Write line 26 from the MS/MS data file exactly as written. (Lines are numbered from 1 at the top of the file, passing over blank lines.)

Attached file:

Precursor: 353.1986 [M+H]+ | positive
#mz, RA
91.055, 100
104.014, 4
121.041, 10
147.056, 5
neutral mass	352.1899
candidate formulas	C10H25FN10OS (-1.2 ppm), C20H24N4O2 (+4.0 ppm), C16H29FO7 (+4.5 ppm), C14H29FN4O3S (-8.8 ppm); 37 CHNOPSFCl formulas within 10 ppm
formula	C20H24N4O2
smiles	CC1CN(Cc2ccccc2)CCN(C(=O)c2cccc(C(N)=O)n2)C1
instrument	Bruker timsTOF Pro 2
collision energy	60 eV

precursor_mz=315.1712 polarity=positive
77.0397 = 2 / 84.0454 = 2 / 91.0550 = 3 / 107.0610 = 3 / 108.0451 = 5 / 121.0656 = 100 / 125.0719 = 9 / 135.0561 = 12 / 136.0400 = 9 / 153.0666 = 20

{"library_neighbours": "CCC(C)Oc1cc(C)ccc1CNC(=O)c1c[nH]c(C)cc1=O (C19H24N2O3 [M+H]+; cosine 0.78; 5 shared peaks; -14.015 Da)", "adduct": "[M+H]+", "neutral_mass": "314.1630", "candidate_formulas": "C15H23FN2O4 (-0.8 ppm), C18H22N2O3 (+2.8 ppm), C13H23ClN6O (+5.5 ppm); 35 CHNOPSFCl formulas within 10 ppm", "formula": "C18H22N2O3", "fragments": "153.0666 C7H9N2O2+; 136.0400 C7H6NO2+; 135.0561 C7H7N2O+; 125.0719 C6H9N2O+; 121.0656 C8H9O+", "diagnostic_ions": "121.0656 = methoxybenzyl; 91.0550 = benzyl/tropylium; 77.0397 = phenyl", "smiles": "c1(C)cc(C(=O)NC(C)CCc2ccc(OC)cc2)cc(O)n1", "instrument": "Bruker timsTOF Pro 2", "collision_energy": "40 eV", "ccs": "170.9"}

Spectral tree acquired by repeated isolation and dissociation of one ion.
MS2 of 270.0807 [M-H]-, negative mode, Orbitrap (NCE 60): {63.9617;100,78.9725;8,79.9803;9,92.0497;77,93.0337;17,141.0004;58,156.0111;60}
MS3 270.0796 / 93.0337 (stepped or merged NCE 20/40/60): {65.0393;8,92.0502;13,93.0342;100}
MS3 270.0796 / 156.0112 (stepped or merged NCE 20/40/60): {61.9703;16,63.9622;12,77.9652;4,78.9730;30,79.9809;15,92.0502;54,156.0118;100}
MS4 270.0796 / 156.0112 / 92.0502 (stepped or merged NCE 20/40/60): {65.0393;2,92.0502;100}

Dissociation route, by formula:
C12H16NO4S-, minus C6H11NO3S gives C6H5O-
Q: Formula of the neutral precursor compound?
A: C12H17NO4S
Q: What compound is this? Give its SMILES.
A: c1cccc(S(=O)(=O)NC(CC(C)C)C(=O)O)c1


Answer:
A: c1cccc(S(=O)(=O)NC(CC(C)C)C(=O)O)c1